Senators Maria Cantwell, D-Wash., and Chuck Grassley, R-Iowa, have introduced bipartisan legislation to reinstate a tax incentive for the production of domestic biodiesel fuel.

The Biodiesel Tax Incentive Reform and Extension Act of 2014, or S. 2021, would reform and extend the $1-per-gallon tax credit for biodiesel producers through 2017. A similar tax break expired at the end of last year, the third time since the end of 2009.

[IMGCAP(1)]“Investing in America’s clean energy economy is the smart thing to do for our environment and America’s energy security,” Cantwell said in a statement. “Biodiesel is America’s first advanced biofuel, which can be made from a variety of feedstocks such as cooking grease and soybeans. This legislation gives businesses the certainty they need to invest in biodiesel and the development of affordable, domestic alternatives to fossil fuels.”

Industry growth stopped after Congress let the credit expire in 2012 and production remained flat at just under 1.1 billion gallons, the same level as 2011. When the credit was reinstated in 2013, the U.S. biodiesel industry produced 1.8 billion gallons in that year.

“When investors suspend their funding of clean energy production, jobs fall by the wayside,” Grassley said. “Continuing incentives for biodiesel and other green energy sources supports jobs, helps the environment and increases energy independence. There's every reason to support biodiesel production.”

The bill would provide a $1 per-gallon tax credit for the production of biodiesel, renewable diesel and aviation jet fuel that complies with fuel standards and Clean Air Act requirements. It would also increase the tax credit from $1 to $1.10 for the first 15 million gallons of biodiesel produced by small producers with an annual production capacity of less than 60 million gallons.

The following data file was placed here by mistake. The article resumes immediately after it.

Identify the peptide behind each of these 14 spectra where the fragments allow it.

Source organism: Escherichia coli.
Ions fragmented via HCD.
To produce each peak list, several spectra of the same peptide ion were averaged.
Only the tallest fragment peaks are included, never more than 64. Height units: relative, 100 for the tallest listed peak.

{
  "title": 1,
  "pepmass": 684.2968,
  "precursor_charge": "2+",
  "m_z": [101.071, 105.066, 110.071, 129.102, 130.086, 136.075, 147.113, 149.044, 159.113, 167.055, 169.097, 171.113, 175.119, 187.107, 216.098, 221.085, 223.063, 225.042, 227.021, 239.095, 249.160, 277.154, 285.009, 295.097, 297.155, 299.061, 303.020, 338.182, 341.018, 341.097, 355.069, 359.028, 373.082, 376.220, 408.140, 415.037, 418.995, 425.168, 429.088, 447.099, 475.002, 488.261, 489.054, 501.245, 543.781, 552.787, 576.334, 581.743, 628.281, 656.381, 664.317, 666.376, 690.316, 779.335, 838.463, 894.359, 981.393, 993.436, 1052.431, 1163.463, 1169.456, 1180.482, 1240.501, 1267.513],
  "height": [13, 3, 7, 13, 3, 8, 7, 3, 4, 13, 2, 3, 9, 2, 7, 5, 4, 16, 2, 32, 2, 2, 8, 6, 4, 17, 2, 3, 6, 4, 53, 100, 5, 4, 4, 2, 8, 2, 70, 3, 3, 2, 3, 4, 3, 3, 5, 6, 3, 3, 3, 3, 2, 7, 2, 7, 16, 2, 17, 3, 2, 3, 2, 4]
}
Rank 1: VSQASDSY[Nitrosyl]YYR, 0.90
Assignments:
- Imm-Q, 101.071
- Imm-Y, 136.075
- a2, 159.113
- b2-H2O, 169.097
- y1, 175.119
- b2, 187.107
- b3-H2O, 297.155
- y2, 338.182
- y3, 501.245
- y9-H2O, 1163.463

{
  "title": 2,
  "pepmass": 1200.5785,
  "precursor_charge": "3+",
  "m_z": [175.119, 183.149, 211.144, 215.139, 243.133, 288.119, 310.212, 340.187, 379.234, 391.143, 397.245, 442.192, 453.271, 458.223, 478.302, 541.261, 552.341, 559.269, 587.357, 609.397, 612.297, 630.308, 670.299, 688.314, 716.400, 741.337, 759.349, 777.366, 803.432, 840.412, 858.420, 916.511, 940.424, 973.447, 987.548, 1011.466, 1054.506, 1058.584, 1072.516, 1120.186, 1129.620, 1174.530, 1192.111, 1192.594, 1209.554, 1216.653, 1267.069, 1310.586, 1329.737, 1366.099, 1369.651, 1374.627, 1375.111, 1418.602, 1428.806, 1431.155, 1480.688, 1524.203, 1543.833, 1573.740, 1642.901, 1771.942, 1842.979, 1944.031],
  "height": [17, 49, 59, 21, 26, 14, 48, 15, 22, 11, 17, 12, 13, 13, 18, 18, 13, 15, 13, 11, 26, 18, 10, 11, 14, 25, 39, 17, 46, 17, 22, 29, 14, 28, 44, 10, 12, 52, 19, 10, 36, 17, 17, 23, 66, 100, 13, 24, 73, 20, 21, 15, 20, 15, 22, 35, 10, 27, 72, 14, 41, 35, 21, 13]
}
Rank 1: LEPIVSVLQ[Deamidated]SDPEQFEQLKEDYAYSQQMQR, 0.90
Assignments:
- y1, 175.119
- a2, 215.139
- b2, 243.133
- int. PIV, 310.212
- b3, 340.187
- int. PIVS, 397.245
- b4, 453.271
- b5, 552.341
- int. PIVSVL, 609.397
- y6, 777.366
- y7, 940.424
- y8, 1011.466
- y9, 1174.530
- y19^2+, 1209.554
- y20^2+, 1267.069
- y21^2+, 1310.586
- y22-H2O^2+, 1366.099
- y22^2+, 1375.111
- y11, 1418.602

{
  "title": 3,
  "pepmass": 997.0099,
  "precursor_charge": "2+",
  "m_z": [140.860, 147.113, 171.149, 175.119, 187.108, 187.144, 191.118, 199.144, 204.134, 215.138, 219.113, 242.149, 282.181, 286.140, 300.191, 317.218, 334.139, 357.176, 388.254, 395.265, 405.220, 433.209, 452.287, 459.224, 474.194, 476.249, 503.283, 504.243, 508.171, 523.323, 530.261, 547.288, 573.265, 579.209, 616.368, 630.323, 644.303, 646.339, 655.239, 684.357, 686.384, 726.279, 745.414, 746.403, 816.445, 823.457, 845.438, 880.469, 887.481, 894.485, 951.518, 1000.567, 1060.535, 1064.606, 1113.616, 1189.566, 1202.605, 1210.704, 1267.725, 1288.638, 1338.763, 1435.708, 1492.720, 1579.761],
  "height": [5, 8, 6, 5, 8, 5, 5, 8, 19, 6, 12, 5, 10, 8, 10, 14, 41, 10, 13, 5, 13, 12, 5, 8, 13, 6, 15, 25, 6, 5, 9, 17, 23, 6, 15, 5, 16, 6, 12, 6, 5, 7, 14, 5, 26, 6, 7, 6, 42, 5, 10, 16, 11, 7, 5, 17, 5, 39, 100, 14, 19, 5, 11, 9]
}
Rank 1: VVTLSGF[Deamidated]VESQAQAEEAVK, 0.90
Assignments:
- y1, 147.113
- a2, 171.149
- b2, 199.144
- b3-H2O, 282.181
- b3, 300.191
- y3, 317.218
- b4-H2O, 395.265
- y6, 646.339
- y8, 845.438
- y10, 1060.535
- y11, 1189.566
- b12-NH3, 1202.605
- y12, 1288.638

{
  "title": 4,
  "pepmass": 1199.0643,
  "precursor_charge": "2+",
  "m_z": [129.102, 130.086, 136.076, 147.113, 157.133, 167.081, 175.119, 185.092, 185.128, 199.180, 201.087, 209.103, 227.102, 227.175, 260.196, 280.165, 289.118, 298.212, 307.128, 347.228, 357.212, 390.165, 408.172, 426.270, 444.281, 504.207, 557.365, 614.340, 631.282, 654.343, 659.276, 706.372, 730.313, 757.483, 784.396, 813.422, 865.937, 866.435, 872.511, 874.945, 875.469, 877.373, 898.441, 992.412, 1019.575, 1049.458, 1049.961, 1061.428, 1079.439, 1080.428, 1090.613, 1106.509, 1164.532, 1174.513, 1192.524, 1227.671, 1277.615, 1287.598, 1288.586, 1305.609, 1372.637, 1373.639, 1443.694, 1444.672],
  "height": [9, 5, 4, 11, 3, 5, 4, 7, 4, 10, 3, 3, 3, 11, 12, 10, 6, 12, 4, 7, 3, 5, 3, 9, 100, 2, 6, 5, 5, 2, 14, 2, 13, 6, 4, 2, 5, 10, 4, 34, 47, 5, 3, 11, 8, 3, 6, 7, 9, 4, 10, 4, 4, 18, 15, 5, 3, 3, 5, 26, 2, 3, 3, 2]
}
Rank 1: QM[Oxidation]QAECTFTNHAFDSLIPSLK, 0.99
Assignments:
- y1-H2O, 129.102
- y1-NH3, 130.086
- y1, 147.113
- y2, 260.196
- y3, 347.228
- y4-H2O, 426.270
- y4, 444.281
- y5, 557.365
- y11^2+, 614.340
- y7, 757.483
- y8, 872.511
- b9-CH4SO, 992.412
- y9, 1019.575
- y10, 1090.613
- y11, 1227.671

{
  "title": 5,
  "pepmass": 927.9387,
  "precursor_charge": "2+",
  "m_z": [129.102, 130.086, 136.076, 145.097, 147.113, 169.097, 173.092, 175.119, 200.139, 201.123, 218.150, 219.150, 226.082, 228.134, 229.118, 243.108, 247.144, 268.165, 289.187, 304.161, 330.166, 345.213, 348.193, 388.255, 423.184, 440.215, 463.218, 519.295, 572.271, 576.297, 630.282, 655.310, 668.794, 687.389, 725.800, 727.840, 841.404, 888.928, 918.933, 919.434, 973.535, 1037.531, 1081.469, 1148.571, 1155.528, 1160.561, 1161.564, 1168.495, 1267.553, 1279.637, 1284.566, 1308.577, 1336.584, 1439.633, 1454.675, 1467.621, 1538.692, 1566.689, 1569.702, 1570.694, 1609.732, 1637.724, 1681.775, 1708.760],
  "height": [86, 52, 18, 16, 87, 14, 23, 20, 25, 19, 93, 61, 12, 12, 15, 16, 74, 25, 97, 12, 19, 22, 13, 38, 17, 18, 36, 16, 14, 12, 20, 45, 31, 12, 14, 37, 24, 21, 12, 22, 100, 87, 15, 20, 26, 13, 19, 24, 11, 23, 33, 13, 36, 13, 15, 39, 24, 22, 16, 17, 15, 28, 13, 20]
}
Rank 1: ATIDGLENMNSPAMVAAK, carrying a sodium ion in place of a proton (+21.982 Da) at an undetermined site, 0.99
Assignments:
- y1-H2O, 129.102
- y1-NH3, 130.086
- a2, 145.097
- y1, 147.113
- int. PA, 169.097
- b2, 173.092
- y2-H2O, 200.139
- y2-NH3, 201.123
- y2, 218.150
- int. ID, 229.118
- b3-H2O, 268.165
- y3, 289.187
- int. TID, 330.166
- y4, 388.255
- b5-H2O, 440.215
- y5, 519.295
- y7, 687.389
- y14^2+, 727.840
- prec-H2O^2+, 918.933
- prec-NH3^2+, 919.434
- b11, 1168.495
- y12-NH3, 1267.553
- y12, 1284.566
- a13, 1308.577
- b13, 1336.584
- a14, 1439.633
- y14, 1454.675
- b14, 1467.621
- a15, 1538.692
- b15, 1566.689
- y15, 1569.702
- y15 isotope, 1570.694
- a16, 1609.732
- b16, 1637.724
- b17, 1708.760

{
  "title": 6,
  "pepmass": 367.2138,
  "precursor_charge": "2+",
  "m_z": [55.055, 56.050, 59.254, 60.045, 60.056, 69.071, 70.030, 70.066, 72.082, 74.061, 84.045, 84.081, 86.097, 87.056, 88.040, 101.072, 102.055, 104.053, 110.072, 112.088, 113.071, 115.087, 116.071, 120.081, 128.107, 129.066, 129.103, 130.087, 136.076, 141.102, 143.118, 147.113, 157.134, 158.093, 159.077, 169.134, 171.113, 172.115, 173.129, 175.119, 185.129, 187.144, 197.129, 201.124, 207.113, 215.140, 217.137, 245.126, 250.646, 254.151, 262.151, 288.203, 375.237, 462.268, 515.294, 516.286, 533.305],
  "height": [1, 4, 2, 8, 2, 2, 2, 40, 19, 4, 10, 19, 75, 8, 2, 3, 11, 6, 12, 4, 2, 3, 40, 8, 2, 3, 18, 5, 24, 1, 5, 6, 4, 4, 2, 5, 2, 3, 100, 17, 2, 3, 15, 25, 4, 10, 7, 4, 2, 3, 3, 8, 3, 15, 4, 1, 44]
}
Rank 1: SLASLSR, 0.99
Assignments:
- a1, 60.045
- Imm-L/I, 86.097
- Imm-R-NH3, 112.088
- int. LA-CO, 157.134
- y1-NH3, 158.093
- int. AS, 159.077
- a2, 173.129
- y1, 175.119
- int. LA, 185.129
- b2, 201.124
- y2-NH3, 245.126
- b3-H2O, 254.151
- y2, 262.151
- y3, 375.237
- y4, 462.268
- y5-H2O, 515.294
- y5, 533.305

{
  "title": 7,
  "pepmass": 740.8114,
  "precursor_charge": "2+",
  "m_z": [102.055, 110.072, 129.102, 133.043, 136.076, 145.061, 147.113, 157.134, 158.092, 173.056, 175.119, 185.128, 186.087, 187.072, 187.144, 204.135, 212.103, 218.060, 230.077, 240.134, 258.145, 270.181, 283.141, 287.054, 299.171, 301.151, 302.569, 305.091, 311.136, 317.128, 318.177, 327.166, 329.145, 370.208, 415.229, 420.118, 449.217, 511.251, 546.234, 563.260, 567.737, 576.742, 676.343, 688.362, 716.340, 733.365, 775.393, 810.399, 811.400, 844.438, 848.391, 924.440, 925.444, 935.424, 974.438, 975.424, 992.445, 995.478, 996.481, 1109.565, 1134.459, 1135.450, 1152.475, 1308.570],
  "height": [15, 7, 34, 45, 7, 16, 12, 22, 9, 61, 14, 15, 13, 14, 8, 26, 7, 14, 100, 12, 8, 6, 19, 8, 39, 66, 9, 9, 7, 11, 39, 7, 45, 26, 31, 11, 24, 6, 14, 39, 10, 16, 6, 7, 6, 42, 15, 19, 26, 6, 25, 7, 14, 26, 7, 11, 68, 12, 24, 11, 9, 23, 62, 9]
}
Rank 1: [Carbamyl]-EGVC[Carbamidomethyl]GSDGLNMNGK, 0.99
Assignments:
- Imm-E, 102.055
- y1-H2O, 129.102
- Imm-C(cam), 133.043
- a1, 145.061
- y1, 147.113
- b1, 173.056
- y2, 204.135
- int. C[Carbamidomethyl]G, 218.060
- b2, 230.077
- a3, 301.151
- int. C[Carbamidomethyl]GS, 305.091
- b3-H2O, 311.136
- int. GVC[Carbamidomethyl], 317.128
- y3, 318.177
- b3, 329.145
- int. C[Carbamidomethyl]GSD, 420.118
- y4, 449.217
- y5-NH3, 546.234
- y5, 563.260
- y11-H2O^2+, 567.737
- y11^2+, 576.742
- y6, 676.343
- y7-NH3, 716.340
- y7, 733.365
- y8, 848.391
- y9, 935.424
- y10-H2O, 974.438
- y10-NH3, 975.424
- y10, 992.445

[IMGCAP(2)]The proposed legislation would also aim to eliminate potential abuses and simplify how the tax is administered by restricting the credit to fuel producers and excluding fuel blenders from eligibility. By focusing on production, the bill would eliminate any remaining opportunity for abuse known as “splash and dash” in which oil companies add a few drops of biodiesel to petroleum diesel to qualify for the tax credit. The change also ensures the credit benefits domestic producers. The old law allowed blenders to receive the credit for blends that included foreign-imported biodiesel.

In addition, the bill would simplify the definition of “biodiesel” to encourage production from any biomass-based feedstock or recycled oils and fats. It would also simplify the coordination between the income tax credit and the excise tax liability in order to reduce the administrative burden and tighten compliance.

The bill would also extend the tax credit for three years to give added financial predictability so more biodiesel facilities could be brought online in the United States.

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